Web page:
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As talks continue, Rays settle for minor moves

'Nothing at the 1-yard line' on trades; club prepared to lose Ciuffo, Smith in Rule 5 Draft
MLB.com @wwchastain

LAKE BUENA VISTA, Fla. -- Major League Baseball's Rule 5 Draft was on the minds of many on Day 3 of the Winter Meetings. Many expect the Rays to lose two players, catcher Nick Ciuffo and right-hander Burch Smith, by the time the Major League phase is completed Thursday morning.

Both players were left unprotected on the Rays' 40-man roster, which would open the door for another team to select either or both. If a Major League team does claim either player, it would pay the Rays a fee of $100,000 and would have to keep the player on its 25-man active Major League roster for the length of the season. If that club decided not to keep the player on its big league roster, he would be offered back to the Rays for $50,000.

LAKE BUENA VISTA, Fla. -- Major League Baseball's Rule 5 Draft was on the minds of many on Day 3 of the Winter Meetings. Many expect the Rays to lose two players, catcher Nick Ciuffo and right-hander Burch Smith, by the time the Major League phase is completed Thursday morning.

Both players were left unprotected on the Rays' 40-man roster, which would open the door for another team to select either or both. If a Major League team does claim either player, it would pay the Rays a fee of $100,000 and would have to keep the player on its 25-man active Major League roster for the length of the season. If that club decided not to keep the player on its big league roster, he would be offered back to the Rays for $50,000.

Rays senior vice president Chaim Bloom said the Rays were "braced" for losing either or both players.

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"There's so much talk about what could or couldn't happen, that you never really want to believe that anything is done until you hear the player's name called tomorrow," Bloom said. "When you leave somebody off your roster, there is a chance that they get selected. And you have to be able to live with that."

Bloom added that the Rays could look back at some point in the future and wish they would not have lost the player.

"But even tomorrow, should we lose someone, there's still a chance that we get them back," Bloom said. "A big part of [how the Rays set their roster was] roster flexibility."

Tampa Bay drafted Ciuffo, 22, in the first round of the 2013 Draft (21st overall). In five Minor League seasons, the Rays' No. 25 prospect, according to MLBPipeline.com has hit .248 with 12 homers and 134 RBIs while playing solid defense. He played for Double-A Montgomery this past season, for which he hit .245 with seven home runs and 42 RBIs.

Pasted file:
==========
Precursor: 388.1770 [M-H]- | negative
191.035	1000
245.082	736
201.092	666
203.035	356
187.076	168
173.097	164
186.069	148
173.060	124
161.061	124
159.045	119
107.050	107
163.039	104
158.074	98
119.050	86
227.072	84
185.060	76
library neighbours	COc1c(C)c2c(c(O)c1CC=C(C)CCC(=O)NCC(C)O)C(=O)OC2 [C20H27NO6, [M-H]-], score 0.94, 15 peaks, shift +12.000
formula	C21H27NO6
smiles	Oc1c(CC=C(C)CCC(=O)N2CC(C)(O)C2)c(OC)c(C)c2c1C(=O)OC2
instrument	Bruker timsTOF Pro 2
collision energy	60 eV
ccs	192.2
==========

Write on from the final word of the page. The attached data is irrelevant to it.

Video: Prospect Spotlight: Ciuffo

The Rays acquired Smith from San Diego in the Dec. 19, 2014, three-team trade with the Padres and Nationals that saw Wil Myers and Ryan Hanigan go to the Padres, Steven Souza Jr. come to the Rays from the Nats and catcher Rene Rivera arrive from San Diego.

Smith, 27, has fought back after missing two-plus seasons with arm issues to go 5-3 with a 2.40 ERA in 13 appearances for the Gulf Coast Rays, Class A Charlotte and Triple-A Durham this past season. He followed that by performing well in the Arizona Fall League.

Meanwhile, the Rays continue to be one of the more talked about teams on the brink of trading some of its quality players such as Chris Archer, Evan Longoria, Alex Colome and Jake Odorizzi. But to date, they have only completed minor trades.

On Wednesday, the Rays made their third trade of the week when they sent left-hander Anthony Misiewicz to the Mariners in exchange for international slot money.

But talks for trades of a larger magnitude continued on Wednesday as well.

Bloom allowed that "the pace of conversations has been very steady on a lot of fronts."

"Some are moving on to where [the Rays have an] idea about what's real and what isn't," said Bloom, noting that some have moved to "more advanced stages" but "nothing at the 1-yard line."

When asked whether the Rays were making progress on new deals or deals they've been discussing for a while, Bloom answered, "Kind of a mix."

"As you would expect, a lot the players of ours that teams are asking about are the same players they've been asking about," Bloom said. "We're fortunate to have a number of players who are in demand that other teams have interest in.

"There have been some new concepts that have surfaced since we've gotten here. There's also been some things that have been previously discussed that have come back around, or been altered somewhat. It's been a healthy mix of all of those."

A lot of attention has been focused on certain Rays players, given the fact other teams are aware of the club's payroll constraints, and that has led to many conversations.

"You don't want to leave any stone unturned," Bloom said. "And you don't want to be afraid to target other players who might fit us well, whether now or in the future.

"In this environment, so many conversations happen, and you don't want to miss an opportunity. And if there's someone we like elsewhere who might be in play, then we're also making sure to try and be factored in for those players."

Bill Chastain has covered the Rays for MLB.com since 2005.

Tampa Bay Rays